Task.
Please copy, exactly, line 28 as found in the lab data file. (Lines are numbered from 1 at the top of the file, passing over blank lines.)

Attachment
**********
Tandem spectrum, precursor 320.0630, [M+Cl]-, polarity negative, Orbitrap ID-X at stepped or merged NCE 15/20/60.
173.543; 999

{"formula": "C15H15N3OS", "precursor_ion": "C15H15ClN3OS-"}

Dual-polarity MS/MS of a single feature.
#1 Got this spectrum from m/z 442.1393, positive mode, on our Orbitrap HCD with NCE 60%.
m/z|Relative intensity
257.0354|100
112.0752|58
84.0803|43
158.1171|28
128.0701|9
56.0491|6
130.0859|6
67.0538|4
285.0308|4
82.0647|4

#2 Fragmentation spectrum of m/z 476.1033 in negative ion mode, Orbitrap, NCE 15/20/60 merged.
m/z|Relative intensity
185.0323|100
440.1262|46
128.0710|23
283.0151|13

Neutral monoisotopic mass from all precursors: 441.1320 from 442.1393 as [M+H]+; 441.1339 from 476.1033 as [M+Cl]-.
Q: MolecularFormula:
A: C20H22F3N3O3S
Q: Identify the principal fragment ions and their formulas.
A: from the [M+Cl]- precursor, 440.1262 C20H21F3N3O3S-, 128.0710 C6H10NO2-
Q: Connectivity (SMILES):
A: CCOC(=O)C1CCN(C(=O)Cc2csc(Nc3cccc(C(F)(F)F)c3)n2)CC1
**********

Q: Connectivity (SMILES):